Reviews for Way Meat Loves Salt : A Cinderella Tale from the Jewish Tradition


Booklist Monthly Selections - #1 October 1998
Ages 4^-7. A Yiddish story from eastern Europe combines two folklore traditions: the romantic Cinderella tale and the love-test between parent and child. Like King Lear, the father asks his daughters to tell him how much they love him. When his youngest and most beloved daughter, Mireleh, answers "the way meat loves salt," he drives her out in fury. Then the Cinderella story comes in, with Elijah the Prophet playing the role of fairy godmother. He gives the outcast girl a magic stick that enables her to dress up in satin and pearls, and the rich rabbi's son falls in love with her. At her wedding feast, she asks that the food be cooked without salt, and when her father complains that the food is tasteless, she reveals who she is, and he asks her forgiveness. The linocut prints painted in oil have the simplicity and exuberance of folk art. Children will enjoy the triumph of the outcast as well as the loving connections between the generations and between the stories. ((Reviewed October 1, 1998)) Copyright 2000 Booklist Reviews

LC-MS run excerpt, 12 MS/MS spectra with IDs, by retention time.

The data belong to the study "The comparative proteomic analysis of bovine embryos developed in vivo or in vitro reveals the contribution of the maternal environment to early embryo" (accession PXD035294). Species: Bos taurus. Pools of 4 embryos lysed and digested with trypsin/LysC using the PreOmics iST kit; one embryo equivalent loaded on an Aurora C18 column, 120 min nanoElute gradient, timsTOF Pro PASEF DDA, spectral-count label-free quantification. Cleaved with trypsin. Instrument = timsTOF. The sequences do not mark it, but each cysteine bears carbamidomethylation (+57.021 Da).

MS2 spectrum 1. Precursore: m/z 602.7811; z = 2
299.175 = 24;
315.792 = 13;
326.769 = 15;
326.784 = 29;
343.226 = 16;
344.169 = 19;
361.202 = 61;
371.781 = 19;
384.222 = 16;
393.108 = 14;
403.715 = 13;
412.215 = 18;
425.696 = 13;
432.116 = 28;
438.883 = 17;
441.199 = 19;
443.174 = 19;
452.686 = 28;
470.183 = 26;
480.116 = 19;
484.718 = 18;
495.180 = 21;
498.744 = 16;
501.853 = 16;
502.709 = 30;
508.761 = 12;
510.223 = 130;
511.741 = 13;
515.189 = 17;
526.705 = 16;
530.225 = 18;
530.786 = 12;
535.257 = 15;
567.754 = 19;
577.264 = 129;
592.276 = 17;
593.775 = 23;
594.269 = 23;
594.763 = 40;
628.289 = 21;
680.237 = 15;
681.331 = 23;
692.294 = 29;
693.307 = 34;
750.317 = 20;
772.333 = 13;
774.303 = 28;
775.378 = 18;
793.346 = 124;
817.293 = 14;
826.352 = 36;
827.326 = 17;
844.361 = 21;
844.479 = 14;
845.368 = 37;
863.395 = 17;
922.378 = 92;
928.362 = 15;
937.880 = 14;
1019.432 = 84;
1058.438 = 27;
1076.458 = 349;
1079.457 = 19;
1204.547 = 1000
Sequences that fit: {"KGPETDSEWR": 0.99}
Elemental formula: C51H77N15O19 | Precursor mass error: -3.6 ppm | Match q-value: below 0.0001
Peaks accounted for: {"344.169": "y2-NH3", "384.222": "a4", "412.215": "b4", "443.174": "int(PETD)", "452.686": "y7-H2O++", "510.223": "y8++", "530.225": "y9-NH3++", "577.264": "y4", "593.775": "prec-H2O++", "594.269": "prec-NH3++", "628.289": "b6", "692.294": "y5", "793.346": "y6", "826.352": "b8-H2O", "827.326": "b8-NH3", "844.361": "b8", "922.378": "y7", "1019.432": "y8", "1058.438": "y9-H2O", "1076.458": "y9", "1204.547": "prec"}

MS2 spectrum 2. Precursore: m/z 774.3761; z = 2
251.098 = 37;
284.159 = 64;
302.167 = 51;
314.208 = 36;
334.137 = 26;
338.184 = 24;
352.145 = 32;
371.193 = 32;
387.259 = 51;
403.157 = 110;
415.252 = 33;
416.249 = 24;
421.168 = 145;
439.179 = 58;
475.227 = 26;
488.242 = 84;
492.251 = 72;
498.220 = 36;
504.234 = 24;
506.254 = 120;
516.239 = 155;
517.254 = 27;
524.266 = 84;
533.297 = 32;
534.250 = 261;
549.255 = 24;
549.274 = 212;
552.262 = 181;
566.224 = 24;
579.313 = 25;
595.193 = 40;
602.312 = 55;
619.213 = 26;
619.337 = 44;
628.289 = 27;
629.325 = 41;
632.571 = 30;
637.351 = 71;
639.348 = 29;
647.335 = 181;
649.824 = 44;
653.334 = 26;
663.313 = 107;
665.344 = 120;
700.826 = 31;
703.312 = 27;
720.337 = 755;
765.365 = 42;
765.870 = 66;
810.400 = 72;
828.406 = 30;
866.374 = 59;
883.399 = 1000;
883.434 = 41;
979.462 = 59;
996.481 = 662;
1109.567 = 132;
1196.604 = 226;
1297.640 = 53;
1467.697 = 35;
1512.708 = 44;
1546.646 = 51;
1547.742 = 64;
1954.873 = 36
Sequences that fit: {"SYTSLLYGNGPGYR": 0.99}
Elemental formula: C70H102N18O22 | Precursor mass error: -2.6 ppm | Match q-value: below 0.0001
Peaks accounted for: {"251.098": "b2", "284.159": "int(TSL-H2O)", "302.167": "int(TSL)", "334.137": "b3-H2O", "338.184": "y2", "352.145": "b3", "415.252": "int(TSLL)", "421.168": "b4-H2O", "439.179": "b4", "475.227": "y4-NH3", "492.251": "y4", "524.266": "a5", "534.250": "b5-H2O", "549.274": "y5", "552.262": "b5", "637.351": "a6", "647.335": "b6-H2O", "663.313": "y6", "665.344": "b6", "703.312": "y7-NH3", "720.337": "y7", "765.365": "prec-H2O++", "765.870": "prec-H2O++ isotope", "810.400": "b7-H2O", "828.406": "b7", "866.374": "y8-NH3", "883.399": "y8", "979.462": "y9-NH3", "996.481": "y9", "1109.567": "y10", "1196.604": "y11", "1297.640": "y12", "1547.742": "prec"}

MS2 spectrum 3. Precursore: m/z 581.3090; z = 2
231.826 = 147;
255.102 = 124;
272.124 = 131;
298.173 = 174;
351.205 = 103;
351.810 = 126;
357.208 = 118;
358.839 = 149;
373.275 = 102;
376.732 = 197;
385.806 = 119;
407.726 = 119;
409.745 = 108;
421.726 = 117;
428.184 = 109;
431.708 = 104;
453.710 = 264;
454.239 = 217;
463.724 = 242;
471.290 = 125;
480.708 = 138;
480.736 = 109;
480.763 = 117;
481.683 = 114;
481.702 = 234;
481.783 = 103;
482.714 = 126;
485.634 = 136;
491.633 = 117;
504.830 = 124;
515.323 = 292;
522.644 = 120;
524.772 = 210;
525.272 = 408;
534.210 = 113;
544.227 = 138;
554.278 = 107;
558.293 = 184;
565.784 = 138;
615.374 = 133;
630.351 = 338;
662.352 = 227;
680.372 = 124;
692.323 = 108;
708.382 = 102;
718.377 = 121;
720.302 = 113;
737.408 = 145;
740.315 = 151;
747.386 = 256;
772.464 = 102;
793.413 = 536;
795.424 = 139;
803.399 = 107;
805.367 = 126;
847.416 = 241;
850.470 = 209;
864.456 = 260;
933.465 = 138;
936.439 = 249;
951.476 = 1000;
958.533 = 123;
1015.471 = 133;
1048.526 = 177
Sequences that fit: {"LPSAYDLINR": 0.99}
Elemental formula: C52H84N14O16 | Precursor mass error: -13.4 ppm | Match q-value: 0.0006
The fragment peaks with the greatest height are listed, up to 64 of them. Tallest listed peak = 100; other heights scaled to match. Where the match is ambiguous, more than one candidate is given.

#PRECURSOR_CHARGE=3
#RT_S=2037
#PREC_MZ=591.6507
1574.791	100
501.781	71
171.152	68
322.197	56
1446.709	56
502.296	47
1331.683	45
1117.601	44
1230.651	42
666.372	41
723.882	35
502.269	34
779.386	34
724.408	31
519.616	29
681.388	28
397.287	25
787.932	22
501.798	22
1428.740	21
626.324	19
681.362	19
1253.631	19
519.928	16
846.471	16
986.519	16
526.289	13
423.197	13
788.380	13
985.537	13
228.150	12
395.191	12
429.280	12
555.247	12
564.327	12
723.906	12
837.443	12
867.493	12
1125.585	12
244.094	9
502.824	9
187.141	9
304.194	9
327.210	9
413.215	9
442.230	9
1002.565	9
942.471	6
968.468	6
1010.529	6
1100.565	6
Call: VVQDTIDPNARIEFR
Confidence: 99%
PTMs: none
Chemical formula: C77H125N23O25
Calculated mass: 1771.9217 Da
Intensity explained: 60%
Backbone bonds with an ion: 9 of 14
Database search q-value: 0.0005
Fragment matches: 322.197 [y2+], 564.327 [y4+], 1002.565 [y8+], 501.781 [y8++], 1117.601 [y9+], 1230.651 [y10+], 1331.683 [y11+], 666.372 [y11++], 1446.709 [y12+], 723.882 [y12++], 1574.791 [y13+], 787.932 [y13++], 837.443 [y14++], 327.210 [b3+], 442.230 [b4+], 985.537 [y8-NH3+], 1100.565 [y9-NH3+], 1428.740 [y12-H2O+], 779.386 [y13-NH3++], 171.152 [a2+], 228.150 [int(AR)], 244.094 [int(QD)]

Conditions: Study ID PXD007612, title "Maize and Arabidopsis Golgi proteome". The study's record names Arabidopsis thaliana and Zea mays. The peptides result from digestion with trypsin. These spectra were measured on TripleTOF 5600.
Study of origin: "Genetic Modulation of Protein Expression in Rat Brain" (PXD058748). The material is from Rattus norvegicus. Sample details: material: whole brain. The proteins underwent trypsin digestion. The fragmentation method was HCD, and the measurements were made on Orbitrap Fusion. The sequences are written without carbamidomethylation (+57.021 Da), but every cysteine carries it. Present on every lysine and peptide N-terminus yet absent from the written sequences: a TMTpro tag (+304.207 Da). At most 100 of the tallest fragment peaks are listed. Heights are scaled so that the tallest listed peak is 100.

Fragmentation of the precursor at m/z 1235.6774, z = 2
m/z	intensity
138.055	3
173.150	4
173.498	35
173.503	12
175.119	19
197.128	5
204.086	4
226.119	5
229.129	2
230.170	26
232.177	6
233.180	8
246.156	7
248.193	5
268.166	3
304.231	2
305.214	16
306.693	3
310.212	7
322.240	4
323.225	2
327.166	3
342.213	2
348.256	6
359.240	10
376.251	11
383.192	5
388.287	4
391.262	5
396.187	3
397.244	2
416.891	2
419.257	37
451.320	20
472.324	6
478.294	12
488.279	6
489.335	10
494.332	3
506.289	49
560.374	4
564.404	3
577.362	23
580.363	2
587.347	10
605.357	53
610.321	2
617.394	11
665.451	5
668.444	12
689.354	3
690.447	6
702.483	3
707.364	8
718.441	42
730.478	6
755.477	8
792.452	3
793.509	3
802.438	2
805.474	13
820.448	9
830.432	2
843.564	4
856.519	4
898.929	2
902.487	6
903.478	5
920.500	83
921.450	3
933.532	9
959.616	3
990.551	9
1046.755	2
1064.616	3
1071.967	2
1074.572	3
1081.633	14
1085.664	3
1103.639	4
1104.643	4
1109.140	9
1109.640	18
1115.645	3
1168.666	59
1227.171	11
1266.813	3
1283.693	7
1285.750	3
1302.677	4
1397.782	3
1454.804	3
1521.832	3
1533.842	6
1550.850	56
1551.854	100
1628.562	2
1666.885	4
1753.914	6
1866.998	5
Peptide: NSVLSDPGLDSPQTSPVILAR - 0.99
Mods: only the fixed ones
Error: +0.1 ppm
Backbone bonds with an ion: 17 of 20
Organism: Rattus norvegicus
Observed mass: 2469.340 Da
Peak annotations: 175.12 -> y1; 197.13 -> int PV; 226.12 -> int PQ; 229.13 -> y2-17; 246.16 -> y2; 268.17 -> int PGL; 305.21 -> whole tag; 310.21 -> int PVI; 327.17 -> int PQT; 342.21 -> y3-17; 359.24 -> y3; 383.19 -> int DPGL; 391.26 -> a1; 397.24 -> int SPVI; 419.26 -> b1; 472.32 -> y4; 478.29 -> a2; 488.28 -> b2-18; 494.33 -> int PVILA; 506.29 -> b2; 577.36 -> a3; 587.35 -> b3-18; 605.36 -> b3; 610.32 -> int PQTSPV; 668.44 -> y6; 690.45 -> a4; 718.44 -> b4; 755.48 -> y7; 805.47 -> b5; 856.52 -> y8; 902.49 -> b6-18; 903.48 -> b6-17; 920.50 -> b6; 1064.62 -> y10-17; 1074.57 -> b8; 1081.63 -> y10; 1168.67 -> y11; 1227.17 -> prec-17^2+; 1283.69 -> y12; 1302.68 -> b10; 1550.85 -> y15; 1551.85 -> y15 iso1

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Horn Book Guide Reviews 1999
Mireleh, the youngest of three daughters, is dismissed by her father when she declares she loves him ""the way meat loves salt."" The homey quality suggested in the title is rendered in the energetic peasant-like feel of the linocuts. Both the writing and art contribute to the abundant good spirit, captured in a final [cf2]Mazel Tov![cf1], the musical score for which is provided at the end. Copyright 1999 Horn Book Guide Reviews